Over 3000 presses are at work 24 hours a day as the olives are brought in from the harvest. Picked olives are not stock pilled as crushing, bruising and heat accelerates the fermentation process, which lowers the quality of the oil quickly.
Health Benefits of Olive Oil
In Greece olive oil has been considered numinous for millenniums. Numinous has to do with the supernatural with being holy, with having qualities impossible to describe or understand, but of which you experience the effects. Nowadays olive oil is becoming a little less numinous and much more scientific, as scientists are probing into its biological mysteries and magic. Its amazing properties are no longer sensed but proven through research. In 400 BC Hippocrates, the father of medicine first mentioned the health and therapeutic effects of olive oil and prescribed it for many ailments. For centuries, the people of the Mediterranean have recognized the nutritional, cosmetic and medicinal benefits of olive oil. It was used to maintain skin and muscle suppleness, heal abrasions, soothe the burning and drying effects of sun and water. Olive oil was administered both internally and externally, for health and beauty.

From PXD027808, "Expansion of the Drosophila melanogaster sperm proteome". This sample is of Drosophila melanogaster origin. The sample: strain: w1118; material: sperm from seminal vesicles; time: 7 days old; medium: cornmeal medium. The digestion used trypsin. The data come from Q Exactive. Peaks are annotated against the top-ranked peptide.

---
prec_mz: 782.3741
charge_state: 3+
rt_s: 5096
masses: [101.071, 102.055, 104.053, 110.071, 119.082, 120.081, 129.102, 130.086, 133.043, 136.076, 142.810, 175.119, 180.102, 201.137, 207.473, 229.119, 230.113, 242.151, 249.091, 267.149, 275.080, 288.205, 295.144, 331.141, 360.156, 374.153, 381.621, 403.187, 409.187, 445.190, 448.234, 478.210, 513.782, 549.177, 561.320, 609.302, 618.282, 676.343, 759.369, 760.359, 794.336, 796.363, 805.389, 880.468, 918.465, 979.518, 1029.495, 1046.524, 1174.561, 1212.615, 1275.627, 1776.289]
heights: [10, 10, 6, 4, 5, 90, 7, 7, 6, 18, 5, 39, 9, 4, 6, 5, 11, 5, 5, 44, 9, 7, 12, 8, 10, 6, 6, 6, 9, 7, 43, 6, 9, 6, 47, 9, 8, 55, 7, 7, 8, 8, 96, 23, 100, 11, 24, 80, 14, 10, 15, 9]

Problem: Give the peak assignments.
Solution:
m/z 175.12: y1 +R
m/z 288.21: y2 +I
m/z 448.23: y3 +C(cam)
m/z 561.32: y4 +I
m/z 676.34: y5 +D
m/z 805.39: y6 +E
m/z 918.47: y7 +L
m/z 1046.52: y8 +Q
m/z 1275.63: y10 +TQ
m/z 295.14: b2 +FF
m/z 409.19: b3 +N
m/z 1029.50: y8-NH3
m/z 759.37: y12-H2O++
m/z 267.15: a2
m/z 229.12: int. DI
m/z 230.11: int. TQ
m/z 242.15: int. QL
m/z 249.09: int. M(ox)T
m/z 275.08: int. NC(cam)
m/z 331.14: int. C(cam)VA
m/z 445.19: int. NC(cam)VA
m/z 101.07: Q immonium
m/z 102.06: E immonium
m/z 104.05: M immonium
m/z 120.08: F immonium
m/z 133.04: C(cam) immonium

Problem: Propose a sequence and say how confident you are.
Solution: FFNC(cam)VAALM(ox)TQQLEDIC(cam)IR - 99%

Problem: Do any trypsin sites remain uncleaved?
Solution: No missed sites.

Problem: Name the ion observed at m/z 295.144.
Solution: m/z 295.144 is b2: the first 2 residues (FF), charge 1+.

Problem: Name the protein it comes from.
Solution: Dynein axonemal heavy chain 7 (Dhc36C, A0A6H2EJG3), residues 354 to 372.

There are three kinds of dietary fats: Saturated (animal) Polyunsaturated (plants, seeds, nuts, vegetables) Monounsaturated (Olive oil) Olive oil is 80% monounsaturated, 13 % saturated, 7 % polyunsaturated fats, on average. Olive oil is rich in vitamins A, B1, B2, C, D, and iron and full of antioxidants such as vitamin E, K, and polyphenols. A Monounsaturated fat olive oil is the type of fat that has a beneficial effect on controlling cholesterol levels by reducing LDL and increasing HDL and keeping arterial walls clean and elastic.
Greece has one of the lowest incidences of coronary heart disease and a 30-year study confirmed that this was attributed to high consumption of olive oil. Olive oil has a beneficial effect on the digestive system, acts as an enemy to ulcers and gastritis. As a good tonic it is recommended for all types of heart diseases. Olive oil has been regarded as the “beauty oil.” The body’s cells
readily incorporates the antioxidants and fatty acids from the oil making arteries more supple and skin more lustrous. The amount of oleic acid (omega-9) in olive oil is about the same as that found in mothers milk and thus the best growth supplement and suitable as the first food after breastfeeding for infants. Drunk before a meal, olive oil protects the stomach from ulcers. It is also effective in treating urinary tract infections and gall bladder problems. It is a perfect remedy for gastritis, in children accelerates brain development and strengthens the bones to both young and elder people. Olive oil is the healthiest of all fats, contains no cholesterol, is gluten free, has no salt and contains 120 calories per tablespoon or 9 calories per gram. Although olive oil has similar amounts of calories as other vegetable oils consuming olive oil gives the sensation of fullness thus can result in weight loss.